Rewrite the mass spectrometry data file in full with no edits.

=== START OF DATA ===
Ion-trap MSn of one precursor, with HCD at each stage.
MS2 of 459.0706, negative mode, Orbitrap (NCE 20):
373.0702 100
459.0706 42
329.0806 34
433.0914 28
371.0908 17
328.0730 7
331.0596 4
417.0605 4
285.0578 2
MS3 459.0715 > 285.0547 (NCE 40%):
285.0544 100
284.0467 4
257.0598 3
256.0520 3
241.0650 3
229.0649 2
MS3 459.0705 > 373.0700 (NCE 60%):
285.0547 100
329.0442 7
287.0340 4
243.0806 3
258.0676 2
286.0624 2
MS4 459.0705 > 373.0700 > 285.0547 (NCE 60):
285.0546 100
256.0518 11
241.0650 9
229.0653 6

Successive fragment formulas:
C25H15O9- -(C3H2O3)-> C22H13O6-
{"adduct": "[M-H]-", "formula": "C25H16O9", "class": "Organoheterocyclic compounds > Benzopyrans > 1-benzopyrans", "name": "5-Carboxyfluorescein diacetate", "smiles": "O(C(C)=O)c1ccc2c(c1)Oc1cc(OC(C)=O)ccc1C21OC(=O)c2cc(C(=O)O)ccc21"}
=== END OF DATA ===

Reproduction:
Ion-trap MSn of one precursor, with HCD at each stage.
MS2 of 459.0706, negative mode, Orbitrap (NCE 20):
373.0702 100
459.0706 42
329.0806 34
433.0914 28
371.0908 17
328.0730 7
331.0596 4
417.0605 4
285.0578 2
MS3 459.0715 > 285.0547 (NCE 40%):
285.0544 100
284.0467 4
257.0598 3
256.0520 3
241.0650 3
229.0649 2
MS3 459.0705 > 373.0700 (NCE 60%):
285.0547 100
329.0442 7
287.0340 4
243.0806 3
258.0676 2
286.0624 2
MS4 459.0705 > 373.0700 > 285.0547 (NCE 60):
285.0546 100
256.0518 11
241.0650 9
229.0653 6

Successive fragment formulas:
C25H15O9- -(C3H2O3)-> C22H13O6-
{"adduct": "[M-H]-", "formula": "C25H16O9", "class": "Organoheterocyclic compounds > Benzopyrans > 1-benzopyrans", "name": "5-Carboxyfluorescein diacetate", "smiles": "O(C(C)=O)c1ccc2c(c1)Oc1cc(OC(C)=O)ccc1C21OC(=O)c2cc(C(=O)O)ccc21"}